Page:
"I haven't had that experience yet. Like i haven't had that experience where i walk in all against the guy now haven't had that however some of my youth have shared Might be some of the other friends. who are not nestle from church but from all walks of their family baby in different part of the world and they're like. Oh yeah. I know this guy. Like i've been following him is your pastor. So so that's that's happened quite a bit okay. A crazy thing. I went to portland for my friends. Ordination last Services service there and he was leaving to seminary. And when i went there one of his youth saw me and this dude quickly ran inside the church. Got a sharpie and mta means like a you. Kevin wilson cross culture christian on tiktok like. Yeah that's me. Oh my god and then proceeded to remove shoe is nice why beautiful stance mets give it to me. And he said with sharpie. Can you please. I beg you. Can you please sign my shoes. This church on a saturday. Are you kidding me. That's probably was bizarre. Bizarre things experience. But i can say without without a shadow of the dow. I've never been asked to sign. Somebody's shoes so once. I once that has happened to me too once. I know that i'll have arrived. That's amazing it's weird man. that's the i was just. Yeah so did do it. Of course yeah. I said I say there's more to life than what meets chai. Oh i imagine you have made his whole week. Amazing.

Kevin wilson mta portland
"kevin wilson" Discussed on Burn the Haystack

Burn the Haystack

05:32 min | 7 months ago

"kevin wilson" Discussed on Burn the Haystack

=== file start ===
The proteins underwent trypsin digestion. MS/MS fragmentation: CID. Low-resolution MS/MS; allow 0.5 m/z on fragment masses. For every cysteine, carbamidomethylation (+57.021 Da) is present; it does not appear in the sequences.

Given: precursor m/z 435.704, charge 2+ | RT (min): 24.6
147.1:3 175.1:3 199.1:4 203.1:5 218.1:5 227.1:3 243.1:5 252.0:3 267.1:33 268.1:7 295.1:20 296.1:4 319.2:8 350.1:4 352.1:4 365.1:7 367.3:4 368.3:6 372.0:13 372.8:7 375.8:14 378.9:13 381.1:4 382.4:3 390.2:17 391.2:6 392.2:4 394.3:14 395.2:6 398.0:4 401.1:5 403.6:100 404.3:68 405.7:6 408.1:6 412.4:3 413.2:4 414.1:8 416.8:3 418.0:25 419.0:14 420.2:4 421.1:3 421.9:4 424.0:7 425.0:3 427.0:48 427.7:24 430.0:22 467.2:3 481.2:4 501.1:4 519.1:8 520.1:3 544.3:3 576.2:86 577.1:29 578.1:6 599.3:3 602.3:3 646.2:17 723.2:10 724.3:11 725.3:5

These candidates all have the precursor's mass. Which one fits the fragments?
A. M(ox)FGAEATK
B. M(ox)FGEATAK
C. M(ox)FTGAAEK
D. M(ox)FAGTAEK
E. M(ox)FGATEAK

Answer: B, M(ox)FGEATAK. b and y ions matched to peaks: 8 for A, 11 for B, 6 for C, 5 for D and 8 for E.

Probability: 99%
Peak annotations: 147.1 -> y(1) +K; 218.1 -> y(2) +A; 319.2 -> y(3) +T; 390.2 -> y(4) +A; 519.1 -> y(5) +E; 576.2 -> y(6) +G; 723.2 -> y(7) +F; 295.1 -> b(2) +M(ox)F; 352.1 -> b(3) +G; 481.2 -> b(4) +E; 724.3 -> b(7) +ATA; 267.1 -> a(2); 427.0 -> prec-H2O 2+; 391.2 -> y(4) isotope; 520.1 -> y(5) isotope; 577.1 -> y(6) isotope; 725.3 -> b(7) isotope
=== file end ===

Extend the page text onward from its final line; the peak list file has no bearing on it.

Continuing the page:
"I'm like what is happening right now. Like this is insane in it's stick. It's not youtube or instagram. Facebook saw at the time. I was kind of like like sw whatever you know. Nobody cares about tiktok but i think what really kind of got me own me. Any pause was just dear. Just the modern attention and how how much attention funnel tiktok was because asthmatic dockside growing everything else started to grow to visibly just increased across the board and yeah it was nervous man. Like who's wrecking and i. I remember going hitting like a a Non nonessential wall but just going through some sort of a crisis. I said i don't wanna be tiktok star. Like i don't know if i want to be known as like a chai guy. I don't know if i i'm a pastor like i don't that's not. This is what i wanted like do but people know me. Flip this and so initially. I had to have ask all these questions. And i don't know if you know I'm sure do heather thompson day she is a so she is that she's easy to get on a podcast by the way. This is slow you know. She's the she's the blueprint for for twitter from the advocates perspective. Like he's doing like almost forty garrett now on on twitter while she's Yeah she's she's Communicate anyhow so she's going to be my mentor for a long time and i talked to her. I give an oscar some stuff about ministry and communication even before the tiktok things to happen. And so i called her up and i just said i don't know what to do like should i just keep doing this. You know. should. I just quit. Because i don't know if i want to do this and i'm i'm really indebted to her. Because she was she she had gone by a couple of times on twitter and same. So that's why. I called her and she said look. You don't know how god might use these moments them and just keep showing up as long as you are not compromising who you are as long as you're not compromising your identity in jesus as long as you're not doing anything that's that that is inconsistent with your calling like. I don't see what you're doing is wrong. As a matter of fact this is a nerve people. Obviously people one more of this. And you're you're touching a nerve and they want they want stuff from you so maybe adopt your position. from From being like a creator of stuff to now you're serving the audience. You serve your ministering to them and so that really was just kind of like a pivotal moment for me and said you know what. And i prayed to. God is god. I'm gonna keep showing up and now it's kind of a no brainer for me because i see this as ministry like I don't and forty five thousand people on tiktok most of them not add vanished.